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Applied Optics

Applied Optics

APPLICATIONS-CENTERED RESEARCH IN OPTICS

  • Vol. 9, Iss. 9 — Sep. 1, 1970
  • pp: 2161–2168

Matrix Multiplication by Optical Methods

R. A. Heinz, J. O. Artman, and S. H. Lee  »View Author Affiliations


Applied Optics, Vol. 9, Issue 9, pp. 2161-2168 (1970)
http://dx.doi.org/10.1364/AO.9.002161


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Abstract

The utilization of coherent optical correlation techniques in the performance of matrix multiplication by optical analog methods has been investigated mathematically. Although the basic concepts have been known for some time, we have not been able to find explicit analyses in the existing literature. Since many correlations other than those corresponding to the desired matrix multiplication terms exist, methods of isolating the desired from the undesired terms are presented. Various spatial configurations for both the input and output arrays are discussed. For the special cases of 2 × 2 matrices the analyses are presented in greater detail. Using simple circ function distributions, the effects of finite-sized array elements and detector apertures are investigated.

© 1970 Optical Society of America

History
Original Manuscript: January 19, 1970
Published: September 1, 1970

Citation
R. A. Heinz, J. O. Artman, and S. H. Lee, "Matrix Multiplication by Optical Methods," Appl. Opt. 9, 2161-2168 (1970)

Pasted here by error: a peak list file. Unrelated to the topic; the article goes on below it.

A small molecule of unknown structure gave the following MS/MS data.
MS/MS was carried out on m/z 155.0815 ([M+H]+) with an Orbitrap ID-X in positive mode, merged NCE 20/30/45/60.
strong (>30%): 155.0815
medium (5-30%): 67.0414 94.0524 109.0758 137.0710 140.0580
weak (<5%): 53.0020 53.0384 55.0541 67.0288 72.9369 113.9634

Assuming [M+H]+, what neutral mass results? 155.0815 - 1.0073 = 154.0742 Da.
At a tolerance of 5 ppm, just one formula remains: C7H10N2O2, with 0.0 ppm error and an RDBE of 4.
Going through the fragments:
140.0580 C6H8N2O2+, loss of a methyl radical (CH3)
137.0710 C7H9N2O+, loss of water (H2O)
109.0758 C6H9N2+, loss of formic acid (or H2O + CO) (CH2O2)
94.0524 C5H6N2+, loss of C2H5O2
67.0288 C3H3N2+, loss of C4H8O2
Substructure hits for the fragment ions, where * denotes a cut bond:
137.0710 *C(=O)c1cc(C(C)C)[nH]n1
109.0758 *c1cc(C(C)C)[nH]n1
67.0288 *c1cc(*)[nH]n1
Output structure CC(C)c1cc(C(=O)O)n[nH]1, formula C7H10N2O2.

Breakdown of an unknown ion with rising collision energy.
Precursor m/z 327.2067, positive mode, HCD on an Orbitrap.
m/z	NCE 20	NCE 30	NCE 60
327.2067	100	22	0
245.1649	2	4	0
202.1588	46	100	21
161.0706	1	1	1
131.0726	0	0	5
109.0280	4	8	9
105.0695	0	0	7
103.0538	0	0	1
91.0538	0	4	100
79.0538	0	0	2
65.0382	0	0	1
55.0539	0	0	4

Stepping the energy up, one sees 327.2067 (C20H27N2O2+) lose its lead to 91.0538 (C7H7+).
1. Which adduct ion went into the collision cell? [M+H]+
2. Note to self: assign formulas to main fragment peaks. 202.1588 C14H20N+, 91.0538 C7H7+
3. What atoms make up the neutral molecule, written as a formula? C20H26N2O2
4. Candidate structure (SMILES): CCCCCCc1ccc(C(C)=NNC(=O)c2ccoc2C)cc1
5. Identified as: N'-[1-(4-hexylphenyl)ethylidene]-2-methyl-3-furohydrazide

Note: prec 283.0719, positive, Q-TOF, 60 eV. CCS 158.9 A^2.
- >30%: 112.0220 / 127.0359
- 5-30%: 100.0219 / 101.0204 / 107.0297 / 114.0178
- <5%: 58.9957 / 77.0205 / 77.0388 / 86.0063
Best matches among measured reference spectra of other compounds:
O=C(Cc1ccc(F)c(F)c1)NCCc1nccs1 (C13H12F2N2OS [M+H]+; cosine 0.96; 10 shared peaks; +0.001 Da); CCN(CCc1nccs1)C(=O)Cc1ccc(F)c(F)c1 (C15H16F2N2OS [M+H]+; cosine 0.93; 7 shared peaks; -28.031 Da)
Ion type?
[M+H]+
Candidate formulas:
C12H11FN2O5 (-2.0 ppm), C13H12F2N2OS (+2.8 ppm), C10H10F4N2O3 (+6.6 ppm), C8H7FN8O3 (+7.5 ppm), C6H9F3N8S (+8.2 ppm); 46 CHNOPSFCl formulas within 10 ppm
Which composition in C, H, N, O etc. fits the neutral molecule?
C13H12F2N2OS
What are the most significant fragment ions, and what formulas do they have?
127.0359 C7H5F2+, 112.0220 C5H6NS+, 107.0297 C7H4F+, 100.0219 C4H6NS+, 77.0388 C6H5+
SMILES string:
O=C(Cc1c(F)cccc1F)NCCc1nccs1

http://www.opticsinfobase.org/ao/abstract.cfm?URI=ao-9-9-2161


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References

  1. The following texts serve as general references for this material: J. W. Goodman, Introduction to Fourier Optics (McGraw-Hill, San Francisco, 1968); A. Papoulis, Systems and Transforms with Applications in Optics (McGraw-Hill, New York, 1968); A. Papoulis, The Fourier Integral and its Applications (McGraw-Hill, New York, 1962). Matrix multiplication is mentioned briefly on pp. 97 and 98 of the article by L. J. Cutrona, in Optical and Electrooptical Information Processing, J. T. Tippett et al., Eds. (Mass. Inst. of Technol. Press, Cambridge, 1965).
  2. This condition on y1and ŷ1is the most general and may be over-restrictive in any particular example. For any case where the order of the matrices is not infinity much less severe restrictions are imposed. For example, for 2 × 2 and 3 × 3 matrices we require only y1≠ ŷ1.
  3. Analyses equivalent to some of this material can be found, for example, on pp. 116–120 of Goodman (Ref. 1) and on pp. 32–35 of Papoulis (Systems and Transforms with Applications in Optics).
  4. C. B. Burckhardt, J. Opt. Soc. Amer. 59, 1544A (1969).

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